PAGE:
The Real Reason Carolina Became North And South Carolina

The Carolinas were fraught with peril as an early frontier of the American colonies along the East Coast, struggling against everything from political conflicts to piracy (via NCpedia). The constant battles against corruption and criminals, along with resistance from the Indigenous population against the oppressive colonizers, while trying to build a society in the massive land of Carolina, led to a difficult first half-century for the colony.

The size and distance of the land made the colony of Carolina difficult to govern. Major settlements like Albemarle, Cape Fear, and Charles Town were spread far apart, and transportation in those days was no easy feat. If it was difficult to physically get around the area, it was even more difficult to administrate that movement on top of all other issues thrust upon the men in charge of the colony. Towards the end of the 17th century, a solution was put forth: hire a deputy Governor to control the northern half of the colony. The change has stuck ever since.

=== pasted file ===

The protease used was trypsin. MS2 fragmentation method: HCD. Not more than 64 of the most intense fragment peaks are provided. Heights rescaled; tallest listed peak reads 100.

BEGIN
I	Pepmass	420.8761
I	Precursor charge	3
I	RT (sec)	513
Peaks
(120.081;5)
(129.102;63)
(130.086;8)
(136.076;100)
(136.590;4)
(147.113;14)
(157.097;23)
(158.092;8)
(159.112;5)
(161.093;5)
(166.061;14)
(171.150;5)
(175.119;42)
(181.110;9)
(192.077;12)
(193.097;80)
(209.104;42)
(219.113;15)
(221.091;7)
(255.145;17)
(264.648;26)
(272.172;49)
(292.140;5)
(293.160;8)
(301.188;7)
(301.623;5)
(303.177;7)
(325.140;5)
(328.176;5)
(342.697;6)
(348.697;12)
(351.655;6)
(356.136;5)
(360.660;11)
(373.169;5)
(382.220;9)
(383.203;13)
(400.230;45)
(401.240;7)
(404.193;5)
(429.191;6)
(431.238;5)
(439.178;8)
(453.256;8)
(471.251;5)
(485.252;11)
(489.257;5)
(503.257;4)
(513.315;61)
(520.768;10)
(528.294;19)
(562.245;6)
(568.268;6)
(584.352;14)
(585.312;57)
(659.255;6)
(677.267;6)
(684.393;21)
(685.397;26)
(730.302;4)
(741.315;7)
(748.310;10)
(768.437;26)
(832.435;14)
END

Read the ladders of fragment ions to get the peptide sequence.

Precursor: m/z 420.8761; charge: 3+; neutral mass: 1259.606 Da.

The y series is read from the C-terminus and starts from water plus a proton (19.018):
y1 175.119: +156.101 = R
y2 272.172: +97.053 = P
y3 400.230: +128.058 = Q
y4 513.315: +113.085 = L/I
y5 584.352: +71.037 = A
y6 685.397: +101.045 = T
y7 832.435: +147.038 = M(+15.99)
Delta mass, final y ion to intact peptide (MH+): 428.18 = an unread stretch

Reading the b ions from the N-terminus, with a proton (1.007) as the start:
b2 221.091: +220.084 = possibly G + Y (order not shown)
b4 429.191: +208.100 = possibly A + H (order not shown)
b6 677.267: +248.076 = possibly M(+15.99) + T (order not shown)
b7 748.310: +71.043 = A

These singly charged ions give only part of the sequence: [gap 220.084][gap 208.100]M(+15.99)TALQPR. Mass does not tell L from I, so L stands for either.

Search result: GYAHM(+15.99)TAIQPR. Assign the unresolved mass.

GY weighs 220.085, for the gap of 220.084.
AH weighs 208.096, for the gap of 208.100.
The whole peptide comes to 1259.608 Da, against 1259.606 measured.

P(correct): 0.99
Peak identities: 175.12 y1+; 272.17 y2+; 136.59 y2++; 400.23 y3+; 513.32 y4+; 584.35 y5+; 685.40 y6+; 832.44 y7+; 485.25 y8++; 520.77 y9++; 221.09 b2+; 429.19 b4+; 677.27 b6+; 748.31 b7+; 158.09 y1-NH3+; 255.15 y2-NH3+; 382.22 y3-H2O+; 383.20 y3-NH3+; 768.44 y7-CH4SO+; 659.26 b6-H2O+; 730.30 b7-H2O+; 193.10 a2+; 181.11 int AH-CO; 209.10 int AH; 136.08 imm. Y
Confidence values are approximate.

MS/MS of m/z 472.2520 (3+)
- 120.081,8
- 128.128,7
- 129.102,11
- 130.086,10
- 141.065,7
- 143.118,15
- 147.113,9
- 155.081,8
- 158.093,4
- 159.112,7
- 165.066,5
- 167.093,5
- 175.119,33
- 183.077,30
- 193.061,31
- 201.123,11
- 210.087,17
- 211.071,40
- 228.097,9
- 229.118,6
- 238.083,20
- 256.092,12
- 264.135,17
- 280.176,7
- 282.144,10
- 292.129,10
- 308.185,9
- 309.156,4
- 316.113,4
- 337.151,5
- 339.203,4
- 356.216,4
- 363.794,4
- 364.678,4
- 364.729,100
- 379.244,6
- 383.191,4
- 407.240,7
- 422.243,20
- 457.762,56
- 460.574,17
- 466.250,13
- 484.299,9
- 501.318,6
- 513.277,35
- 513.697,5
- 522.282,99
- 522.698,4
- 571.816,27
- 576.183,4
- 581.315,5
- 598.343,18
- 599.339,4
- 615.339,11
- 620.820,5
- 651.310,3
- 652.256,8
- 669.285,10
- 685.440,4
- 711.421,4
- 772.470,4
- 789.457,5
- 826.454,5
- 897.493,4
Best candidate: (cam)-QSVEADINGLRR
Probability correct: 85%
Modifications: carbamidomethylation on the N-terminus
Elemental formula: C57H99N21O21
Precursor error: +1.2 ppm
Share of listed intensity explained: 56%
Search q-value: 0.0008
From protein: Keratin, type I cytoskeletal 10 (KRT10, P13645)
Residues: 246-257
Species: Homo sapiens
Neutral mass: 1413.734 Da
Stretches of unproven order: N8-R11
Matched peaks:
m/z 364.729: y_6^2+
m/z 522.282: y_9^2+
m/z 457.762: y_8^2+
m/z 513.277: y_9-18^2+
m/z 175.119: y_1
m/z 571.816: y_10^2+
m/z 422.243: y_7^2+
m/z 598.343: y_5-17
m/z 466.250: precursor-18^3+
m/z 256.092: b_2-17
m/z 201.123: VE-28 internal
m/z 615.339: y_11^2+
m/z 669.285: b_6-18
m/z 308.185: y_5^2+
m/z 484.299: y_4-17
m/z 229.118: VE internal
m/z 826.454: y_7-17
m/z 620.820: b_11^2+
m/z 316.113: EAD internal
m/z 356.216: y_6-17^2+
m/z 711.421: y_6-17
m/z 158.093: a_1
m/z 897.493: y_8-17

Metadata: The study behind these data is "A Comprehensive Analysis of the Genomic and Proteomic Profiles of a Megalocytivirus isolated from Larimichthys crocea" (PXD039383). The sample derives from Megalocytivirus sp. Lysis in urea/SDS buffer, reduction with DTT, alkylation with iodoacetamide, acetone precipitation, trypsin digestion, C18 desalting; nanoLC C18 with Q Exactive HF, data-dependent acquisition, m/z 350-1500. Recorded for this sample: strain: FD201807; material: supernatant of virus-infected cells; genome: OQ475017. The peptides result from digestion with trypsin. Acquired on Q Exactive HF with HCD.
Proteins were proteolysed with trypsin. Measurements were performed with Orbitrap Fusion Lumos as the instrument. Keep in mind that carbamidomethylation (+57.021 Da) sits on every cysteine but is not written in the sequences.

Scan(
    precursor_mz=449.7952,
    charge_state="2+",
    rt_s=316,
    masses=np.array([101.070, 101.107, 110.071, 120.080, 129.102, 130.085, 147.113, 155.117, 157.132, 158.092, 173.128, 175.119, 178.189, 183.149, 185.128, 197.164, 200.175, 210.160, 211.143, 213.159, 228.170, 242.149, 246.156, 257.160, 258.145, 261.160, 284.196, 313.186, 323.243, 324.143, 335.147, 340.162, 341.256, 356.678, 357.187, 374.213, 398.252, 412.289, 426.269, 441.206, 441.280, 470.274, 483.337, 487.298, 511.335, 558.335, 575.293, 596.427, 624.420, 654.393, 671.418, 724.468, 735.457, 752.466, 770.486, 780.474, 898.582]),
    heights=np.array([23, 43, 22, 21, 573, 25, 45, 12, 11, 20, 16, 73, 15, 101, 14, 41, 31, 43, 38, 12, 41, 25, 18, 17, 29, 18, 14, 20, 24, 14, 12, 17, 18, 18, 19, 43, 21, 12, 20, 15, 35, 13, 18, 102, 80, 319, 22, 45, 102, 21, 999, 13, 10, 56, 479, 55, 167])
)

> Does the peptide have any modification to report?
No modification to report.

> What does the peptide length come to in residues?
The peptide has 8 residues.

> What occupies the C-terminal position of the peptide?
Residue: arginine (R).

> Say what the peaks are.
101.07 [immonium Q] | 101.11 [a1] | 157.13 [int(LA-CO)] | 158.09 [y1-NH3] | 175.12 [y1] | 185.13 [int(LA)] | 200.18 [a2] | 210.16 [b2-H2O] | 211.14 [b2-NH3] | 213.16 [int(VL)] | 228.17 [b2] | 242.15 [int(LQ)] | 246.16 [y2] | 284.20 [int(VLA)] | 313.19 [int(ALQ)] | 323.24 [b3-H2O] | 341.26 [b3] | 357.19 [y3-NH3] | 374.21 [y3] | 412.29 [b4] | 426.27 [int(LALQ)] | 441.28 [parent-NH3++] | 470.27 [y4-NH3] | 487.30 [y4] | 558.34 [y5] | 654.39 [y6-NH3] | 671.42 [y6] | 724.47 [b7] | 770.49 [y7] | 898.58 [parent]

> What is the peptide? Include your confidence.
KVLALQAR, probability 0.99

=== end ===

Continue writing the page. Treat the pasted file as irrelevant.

The Carolinas had very different histories

The line drawn between North and South Carolina wasn't completely arbitrary, as the two halves were decidedly different in industry and ethnicity. According to U.S. History, South Carolina had a major role in supporting the British Empire's endeavors in the Caribbean and became a hub for shipping — and slavery. Slavery was so rampant that Africans quickly became the dominant ethnic group in the South, particularly around Charles Town, which was eventually renamed Charleston.

North Carolina, by contrast, housed many displaced and discontented from the other colonies as they set up small farms throughout the northern half of the sizable colony. By the beginning of the 18th century, calls to make the split between North and South Carolina more formal escalated, and in 1712 the Carolinas officially became two distinct colonies — a peaceful split brought about by the ample size of the land and considerable differences between the two halves.